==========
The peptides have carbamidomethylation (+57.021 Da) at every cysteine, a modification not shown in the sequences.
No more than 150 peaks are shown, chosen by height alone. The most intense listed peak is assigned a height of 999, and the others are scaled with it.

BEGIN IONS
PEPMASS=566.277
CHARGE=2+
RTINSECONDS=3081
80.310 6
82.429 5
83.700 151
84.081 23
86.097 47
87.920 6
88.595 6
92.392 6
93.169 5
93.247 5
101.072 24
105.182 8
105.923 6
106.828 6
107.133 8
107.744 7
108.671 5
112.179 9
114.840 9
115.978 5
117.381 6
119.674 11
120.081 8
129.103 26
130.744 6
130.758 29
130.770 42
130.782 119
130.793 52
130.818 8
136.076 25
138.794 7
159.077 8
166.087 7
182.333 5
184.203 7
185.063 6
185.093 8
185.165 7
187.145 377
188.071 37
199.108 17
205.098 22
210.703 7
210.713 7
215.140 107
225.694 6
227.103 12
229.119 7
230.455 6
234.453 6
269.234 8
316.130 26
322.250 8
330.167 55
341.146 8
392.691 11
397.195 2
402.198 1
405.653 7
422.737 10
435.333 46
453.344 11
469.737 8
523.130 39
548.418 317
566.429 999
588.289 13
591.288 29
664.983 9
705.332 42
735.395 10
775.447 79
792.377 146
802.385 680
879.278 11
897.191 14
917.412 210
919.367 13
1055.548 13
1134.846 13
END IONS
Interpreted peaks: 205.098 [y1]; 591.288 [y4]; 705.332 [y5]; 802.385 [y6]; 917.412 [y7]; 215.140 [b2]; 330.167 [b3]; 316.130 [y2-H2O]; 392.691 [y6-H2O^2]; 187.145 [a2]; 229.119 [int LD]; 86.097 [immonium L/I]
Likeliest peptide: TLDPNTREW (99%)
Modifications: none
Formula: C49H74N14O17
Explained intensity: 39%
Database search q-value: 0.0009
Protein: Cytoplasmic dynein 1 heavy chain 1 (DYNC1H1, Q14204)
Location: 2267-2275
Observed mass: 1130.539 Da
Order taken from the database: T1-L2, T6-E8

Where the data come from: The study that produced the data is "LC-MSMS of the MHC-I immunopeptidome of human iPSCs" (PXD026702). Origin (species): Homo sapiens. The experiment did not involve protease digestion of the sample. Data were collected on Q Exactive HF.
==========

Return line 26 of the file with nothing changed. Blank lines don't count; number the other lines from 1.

115.978 5